Remembering the Invasion of Parihaka

Remembering the Invasion of Parihaka

This November fifth many in Aotearoa New Zealand will remember and recognize 137th anniversary of the invasion of Parihaka. In 1881, a combined force of 1,500 constabularies advanced on the Māori community deep in the bush at the foot of Mt Taranaki. They were greeted by signing children, offering food, and having been forewarned, the community of Parihaka awaited them unarmed. The leaders of the passive resistance movement established there, Te Whiti-o-Rongomai and Tohu Kākahi were the first to be arrested. Before being hauled away, Tohu urged to the crowd that they remain calm, telling them ‘even if the bayonet comes to your breast do not resist.’ Over the following days and weeks, the settlement was cleared, and countless arrests were made. Te Whiti and Tohu were imprisoned in the South Island for two years. At the time, the absurdity of their arrest was not lost on the Supreme Court and while the Government abandoned their prosecution they quickly passed the West coast Peace Preservation Act. This legislation enabled the crown to detain the two prophets without trial and consequently denied them their basic rights and protections as British subjects.

Te Whiti and Tohu were significant spiritual leaders in the Taranaki. Driven by war and confiscation they moved in-land with whānau of Ngāti Moehu and Patukai and other costal hapū of the Warea area, to Parihaka. The settlement’s foundation was likely in 1866, also the year in which Te Whiti and Tohu were endorsed as being mediums of God by Te Ua Haumene, the prophetic founder of the Pai Mārire faith that had spread across Te Ika-a-Maui by the mid-1860s.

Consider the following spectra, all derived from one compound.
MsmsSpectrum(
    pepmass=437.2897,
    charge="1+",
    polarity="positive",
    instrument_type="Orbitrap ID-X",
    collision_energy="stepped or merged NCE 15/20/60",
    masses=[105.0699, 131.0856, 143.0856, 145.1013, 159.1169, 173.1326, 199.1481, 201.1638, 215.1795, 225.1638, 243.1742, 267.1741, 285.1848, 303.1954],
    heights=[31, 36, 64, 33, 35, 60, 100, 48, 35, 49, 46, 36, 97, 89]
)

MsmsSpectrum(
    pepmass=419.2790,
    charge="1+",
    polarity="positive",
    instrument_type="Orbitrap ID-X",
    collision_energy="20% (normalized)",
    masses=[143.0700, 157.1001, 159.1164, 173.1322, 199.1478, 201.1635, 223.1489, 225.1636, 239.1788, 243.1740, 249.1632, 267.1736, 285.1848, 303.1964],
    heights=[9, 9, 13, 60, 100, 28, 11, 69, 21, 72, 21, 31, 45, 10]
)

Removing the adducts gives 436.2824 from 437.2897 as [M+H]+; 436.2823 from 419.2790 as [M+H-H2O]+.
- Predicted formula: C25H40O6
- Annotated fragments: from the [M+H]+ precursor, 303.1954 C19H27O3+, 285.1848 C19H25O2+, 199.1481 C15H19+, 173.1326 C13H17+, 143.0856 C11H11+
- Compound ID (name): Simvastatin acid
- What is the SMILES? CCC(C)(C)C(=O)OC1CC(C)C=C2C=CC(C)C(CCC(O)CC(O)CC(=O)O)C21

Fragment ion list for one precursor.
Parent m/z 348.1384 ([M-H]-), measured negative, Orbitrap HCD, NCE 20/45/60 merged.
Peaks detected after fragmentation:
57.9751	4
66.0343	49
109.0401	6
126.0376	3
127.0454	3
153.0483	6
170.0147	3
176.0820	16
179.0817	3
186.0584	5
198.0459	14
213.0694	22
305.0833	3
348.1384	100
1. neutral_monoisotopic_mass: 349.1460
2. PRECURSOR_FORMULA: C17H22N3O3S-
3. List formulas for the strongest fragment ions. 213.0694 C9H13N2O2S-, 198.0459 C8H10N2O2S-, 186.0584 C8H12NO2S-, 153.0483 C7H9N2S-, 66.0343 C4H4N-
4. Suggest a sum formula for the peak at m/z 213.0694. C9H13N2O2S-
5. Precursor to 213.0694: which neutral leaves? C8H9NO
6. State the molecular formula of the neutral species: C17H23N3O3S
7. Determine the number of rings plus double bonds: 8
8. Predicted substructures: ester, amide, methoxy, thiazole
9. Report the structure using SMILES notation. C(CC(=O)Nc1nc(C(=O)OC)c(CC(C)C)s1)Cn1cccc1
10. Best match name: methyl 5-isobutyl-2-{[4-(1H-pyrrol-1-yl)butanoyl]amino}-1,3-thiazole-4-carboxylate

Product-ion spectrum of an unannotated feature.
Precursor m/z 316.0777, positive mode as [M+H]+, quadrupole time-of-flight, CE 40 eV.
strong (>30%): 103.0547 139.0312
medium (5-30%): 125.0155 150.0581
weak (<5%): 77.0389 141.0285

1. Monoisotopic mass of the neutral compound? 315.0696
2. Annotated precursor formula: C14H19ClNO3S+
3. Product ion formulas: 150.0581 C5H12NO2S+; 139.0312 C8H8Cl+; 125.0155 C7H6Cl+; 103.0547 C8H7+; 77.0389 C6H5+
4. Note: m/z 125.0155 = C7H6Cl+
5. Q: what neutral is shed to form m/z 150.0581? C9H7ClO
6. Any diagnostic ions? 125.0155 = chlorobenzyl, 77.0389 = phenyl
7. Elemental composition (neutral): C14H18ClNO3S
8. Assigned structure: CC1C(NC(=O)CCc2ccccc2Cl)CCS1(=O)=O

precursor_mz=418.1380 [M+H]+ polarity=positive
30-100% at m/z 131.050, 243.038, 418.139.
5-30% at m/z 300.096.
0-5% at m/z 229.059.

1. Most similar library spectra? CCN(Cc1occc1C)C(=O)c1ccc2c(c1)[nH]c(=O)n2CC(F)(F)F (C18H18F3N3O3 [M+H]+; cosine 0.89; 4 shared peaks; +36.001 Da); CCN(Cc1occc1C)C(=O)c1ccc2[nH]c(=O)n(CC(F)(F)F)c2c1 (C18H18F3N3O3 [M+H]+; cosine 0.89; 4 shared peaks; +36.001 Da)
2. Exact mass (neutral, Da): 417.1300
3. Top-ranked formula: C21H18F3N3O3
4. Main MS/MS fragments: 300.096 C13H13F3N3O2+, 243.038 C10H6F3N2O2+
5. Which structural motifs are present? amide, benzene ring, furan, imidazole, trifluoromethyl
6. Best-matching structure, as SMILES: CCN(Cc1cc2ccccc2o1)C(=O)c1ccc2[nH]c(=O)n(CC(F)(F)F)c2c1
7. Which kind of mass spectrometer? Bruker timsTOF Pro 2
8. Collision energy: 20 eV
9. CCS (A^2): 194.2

Conflict in Taranaki began with the forced survey of the Pekapeka block in March 1960. When Te Āti Awa resisted, they were supported by other Taranaki iwi who recognised that fundamental relationships set out in the Treaty of Waitangi, between rangatiratanga and kawanatanga (sovereignty), were symbolically tied up in the fate of this 600 acres on the Waitara river. Taranaki Māori had real success in the first years of conflict with the British forces. However, with the return of George Grey, the colonial Government continued the policies of his predecessor Thomas Brown with a renewed determination to assert their authority over the Kingitanga and Taranaki resistance. On 4 April 1863, Imperial troops occupied the Tātaraimaka block and from that point war in Taranaki would last for five more years. The replacement of British red coats, with Government forces and colonial militia produced harsher tactics and bush scouring. Land that had been formally confiscated now began to be surveyed. By 1865, some 1.2 million acres of land had been confiscated in Taranaki.

Te Whiti’s decision to move inland to Parihaka occurred in this climate. Their livelihoods and papakainga had been destroyed by the war; whānau had been driven from Warea in 1860; Ngakumikumi in 1865; only to move Waikoukou to see that settlement destroyed. Through the 1870s the community at Parihaka enjoyed relative quiet following the successes of Titokowaru’s war. Parihaka’s population grew to over 300, and even came to include the military leader Titokowaru. However, when the colonial government suddenly began the systematic survey of the Waimate plains in 1878, the Parihaka community was forced to respond and protect their livelihood.